The New Label Lingo for Oils
Packaging can extol virtues of olive and sunflower oils.
Some food labels may get a little more cluttered. FDA Commissioner Scott Gottlieb, MD, said in a statement that the agency will begin allowing some oils, such as olive oil and sunflower oil, to display the following health claim: “Supportive but not conclusive scientific evidence suggests that daily consumption of about 1┬¢ tablespoons (20 grams) of oils containing high levels of oleic acid may reduce the risk of coronary heart disease.”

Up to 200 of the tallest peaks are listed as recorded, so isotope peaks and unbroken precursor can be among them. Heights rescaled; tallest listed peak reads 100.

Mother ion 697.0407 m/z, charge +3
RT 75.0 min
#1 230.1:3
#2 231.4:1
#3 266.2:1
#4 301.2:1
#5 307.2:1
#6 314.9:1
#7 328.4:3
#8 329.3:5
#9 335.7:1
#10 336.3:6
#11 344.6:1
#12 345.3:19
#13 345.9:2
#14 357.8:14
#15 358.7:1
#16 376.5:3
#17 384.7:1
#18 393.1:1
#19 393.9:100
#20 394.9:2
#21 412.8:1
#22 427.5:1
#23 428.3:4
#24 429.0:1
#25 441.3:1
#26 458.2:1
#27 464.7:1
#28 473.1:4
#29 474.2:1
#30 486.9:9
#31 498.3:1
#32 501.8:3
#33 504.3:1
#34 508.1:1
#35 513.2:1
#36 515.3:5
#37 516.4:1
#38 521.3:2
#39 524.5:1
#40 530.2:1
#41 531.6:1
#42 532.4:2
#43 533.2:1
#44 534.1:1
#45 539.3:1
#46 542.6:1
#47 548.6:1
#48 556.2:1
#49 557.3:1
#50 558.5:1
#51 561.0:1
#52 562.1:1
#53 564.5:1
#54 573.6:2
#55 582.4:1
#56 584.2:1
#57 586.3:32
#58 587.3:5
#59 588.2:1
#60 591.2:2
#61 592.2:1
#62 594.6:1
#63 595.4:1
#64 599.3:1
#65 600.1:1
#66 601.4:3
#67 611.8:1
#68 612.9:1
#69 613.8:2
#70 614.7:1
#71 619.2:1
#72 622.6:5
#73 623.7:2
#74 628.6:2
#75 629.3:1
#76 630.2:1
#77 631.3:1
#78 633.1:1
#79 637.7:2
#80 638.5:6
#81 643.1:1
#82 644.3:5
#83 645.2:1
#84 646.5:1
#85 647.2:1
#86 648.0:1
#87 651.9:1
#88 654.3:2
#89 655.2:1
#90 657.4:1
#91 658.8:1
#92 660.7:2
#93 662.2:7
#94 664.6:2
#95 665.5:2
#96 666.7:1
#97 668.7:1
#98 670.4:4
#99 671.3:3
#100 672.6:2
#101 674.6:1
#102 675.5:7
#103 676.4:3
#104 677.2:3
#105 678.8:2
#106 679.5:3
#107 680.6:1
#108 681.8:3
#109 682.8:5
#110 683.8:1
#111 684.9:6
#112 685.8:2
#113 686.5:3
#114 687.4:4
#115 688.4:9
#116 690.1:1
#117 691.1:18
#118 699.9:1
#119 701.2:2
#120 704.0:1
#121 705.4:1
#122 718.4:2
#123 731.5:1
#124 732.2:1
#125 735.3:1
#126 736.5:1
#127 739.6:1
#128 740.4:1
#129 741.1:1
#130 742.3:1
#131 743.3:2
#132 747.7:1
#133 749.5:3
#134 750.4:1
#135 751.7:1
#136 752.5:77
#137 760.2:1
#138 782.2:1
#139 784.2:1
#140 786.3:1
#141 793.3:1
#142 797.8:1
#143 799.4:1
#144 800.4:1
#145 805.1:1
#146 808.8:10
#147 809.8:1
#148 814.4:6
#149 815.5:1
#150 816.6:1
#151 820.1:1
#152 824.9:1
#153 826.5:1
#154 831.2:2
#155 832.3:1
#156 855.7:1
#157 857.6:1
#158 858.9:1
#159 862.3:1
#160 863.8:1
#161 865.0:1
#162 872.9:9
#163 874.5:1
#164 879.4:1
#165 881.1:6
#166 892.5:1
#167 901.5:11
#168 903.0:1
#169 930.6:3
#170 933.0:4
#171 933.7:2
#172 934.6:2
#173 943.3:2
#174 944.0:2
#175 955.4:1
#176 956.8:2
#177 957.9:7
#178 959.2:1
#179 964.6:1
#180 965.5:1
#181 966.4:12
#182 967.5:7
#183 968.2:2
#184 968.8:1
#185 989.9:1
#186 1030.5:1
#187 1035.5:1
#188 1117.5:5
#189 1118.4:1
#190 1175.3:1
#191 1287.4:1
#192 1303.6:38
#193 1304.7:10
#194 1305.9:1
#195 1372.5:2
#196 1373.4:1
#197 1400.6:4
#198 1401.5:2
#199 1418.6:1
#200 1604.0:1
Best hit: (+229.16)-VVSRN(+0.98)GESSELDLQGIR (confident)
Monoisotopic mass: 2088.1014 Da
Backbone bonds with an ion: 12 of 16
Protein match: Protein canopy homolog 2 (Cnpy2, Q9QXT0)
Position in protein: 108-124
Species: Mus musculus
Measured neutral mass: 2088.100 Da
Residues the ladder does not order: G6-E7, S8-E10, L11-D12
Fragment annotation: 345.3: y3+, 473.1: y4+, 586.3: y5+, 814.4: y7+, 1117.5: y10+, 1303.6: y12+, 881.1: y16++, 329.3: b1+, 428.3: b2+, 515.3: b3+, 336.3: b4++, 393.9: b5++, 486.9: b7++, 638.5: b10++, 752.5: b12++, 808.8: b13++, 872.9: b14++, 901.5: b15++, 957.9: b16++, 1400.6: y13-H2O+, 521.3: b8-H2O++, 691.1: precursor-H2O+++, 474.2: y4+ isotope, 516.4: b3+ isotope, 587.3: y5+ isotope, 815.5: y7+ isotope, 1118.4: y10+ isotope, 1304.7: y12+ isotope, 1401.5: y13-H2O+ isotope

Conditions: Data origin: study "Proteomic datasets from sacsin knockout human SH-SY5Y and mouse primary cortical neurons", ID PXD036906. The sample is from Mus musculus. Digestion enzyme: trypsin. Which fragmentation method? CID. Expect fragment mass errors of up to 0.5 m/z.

Oleic acid is an unsaturated omega-9 fatty acid, which research suggests can improve certain heart-health measures, like cholesterol. The catch is that the claim must also convey that to reap these rewards, the oils need to contain at least 70% oleic acid and “should replace fats and oils higher in saturated fat and not increase the total number of calories you eat in a day.”